Our lovely in-house rocketeer, Ms. Denise McArthur (one of our Account Managers), suggested that we come up some “theme weeks” to add a touch of flair to the blog. Great idea. So, to get this started on the right foot, we figured why not piggyback the most successful one of them all: Discovery Channel’s “Shark Week,” which began last night.

Later this week, we’ll dive deeper into our first theme—cataloguing animated sharks and searching for ferociously good, man-eating ideas—but before any of that, we wanted to first get our feet wet by learning more about the history of Shark Week. Like: where did this strange programming phenomenon come from? And from here—with 40 million people tuning in last year—where will it next go?

Below are fifteen, fin-friendly facts:

1. The inaugural Shark Week premiered on July 17, 1988.

2. The idea came about when three executives were reviewing the network’s numbers from 1987 and realized that shows featuring sharks nearly doubled the ratings of those that did not.

3. Prior to the advent of Shark Week, the Discovery Channel’s previous flagship “week” was “Space Week”

4. The original Shark Week opened with a show called Caged in Fear, which examined the science (and adventure) of testing motorized shark cages

5. The third and fourth years of Shark Week were billed with tongue-in-cheek subheading that alluded to Steven Spielberg’s Jaws franchise. Shark Week: The Revenge (1990) and Shark Week: They’re Back (1991). This subheading idea was dropped after 1991.

6. For the first six years, Shark Week had no specific host. Then, in 1994, Discovery brought in author Peter Benchley (famous for penning a book called Jaws) to emcee the events.

7. In 1999, Shark Week premiered its first-ever live program: Live From a Shark Cage.

8. Shark Week’s 2001 program “Air Jaws” included footage of Great Whites breaching. This was apparently the first time that footage of sharks jumping out of water was depicted on film (a behavior that previously had only been considered a rumor).

9. 2002 was the first year to feature celebrities between segments. Here are some of the celebrities featured (with the project they were most known for at the time in parenthesis): Mark McGrath (lead singer of Sugar Ray), Brian McKnight (solo R&B artist), Casper Van Dien (star of movie Starship Troopers), David James Elliot (star of CBS hit J.A.G.), Julie Bowen (actress appearing on NBC’s Ed)

10. In 2002, behavioral scientist Erich Ritter was in the Bahamas filming a segment for the Discovery Channel. There, he was bit in the calf by a bull shark. The attack happened to be caught on tape and aired the following year in a highly-rated program called “Anatomy of a Shark Bite”

11. In 2011, comedian Andy Samburg hosts Shark Week and anoints himself CSO (Chief Shark Officer).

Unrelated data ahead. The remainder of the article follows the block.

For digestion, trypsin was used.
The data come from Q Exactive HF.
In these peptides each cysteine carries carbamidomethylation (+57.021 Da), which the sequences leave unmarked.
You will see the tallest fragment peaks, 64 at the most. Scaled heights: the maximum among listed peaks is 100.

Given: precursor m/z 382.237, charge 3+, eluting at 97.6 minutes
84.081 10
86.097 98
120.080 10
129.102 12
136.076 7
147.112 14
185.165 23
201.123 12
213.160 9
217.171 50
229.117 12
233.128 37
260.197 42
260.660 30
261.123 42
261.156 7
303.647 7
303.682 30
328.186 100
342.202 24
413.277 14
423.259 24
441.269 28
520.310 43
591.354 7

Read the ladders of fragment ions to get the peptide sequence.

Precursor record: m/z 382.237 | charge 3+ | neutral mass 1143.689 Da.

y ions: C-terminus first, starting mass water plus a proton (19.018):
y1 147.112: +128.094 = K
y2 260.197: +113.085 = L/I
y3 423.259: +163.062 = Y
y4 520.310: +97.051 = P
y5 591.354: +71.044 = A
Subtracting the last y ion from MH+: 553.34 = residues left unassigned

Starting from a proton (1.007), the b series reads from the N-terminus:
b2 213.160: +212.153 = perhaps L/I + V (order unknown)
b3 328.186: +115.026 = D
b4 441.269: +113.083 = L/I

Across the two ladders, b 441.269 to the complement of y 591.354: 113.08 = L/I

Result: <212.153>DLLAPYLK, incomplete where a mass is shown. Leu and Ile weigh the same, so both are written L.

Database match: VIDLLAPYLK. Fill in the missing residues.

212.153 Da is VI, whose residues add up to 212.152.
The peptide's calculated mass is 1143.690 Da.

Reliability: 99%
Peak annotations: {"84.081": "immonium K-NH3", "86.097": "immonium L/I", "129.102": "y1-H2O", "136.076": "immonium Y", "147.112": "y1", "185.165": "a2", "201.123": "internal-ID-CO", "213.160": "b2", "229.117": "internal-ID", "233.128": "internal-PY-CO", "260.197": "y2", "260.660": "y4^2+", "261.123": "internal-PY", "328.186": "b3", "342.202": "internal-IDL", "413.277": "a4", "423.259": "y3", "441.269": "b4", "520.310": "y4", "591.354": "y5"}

12. Controversy hits in 2012 when Shark Week kicks off with a documentary-style program called Megalodon: The Monster Shark Lives, which explores the loss of a boat in South America and investigates the potential existence of a thought-to-be-extinct prehistoric shark. 4.8 million viewers tuned in to watch Megalodon, making it Shark Week’s most-watched program to date.

Problems quickly arose when viewers learned that much of this program was fabricated and researchers (depicted in the film) claimed they were duped. In Discover Channel’s defense, they began and ended the show with this vague disclaimer:

None of the institutions or agencies that appear in the film are affiliated with it in any way, nor have approved its contents. Though certain events and characters in this film have been dramatized, sightings of “Submarine” continue to this day. Megalodon was a real shark. Legends of giant sharks persist all over the world. There is still debate about what they might be.

13. In 2013, Shark Week set new social media records for programming. Over 4 million #SharkWeek tweets were posted on Twitter and over 21 million people discussed the event on Facebook.

14. In 2014, over 40 million people tuned in to watch Shark Week. But, despite the staggering numbers, viewership was down nearly 20% from the year before. Critics believe this is due to the way that the Discovery Channel, at times, synthetically sensationalizes shark behavior via fake footage or pseudo science.

15. Rich Ross, the new President of Discovery Channel, says the days of fake documentaries are over. With a newfound gusto, Discovery’s 28th annual Shark Week premiered last night; a month ahead of its typical August slot because, as Ross described, “Shark Week is synonymous with summer, and to me, the holiday that is synonymous with summer is July 4.”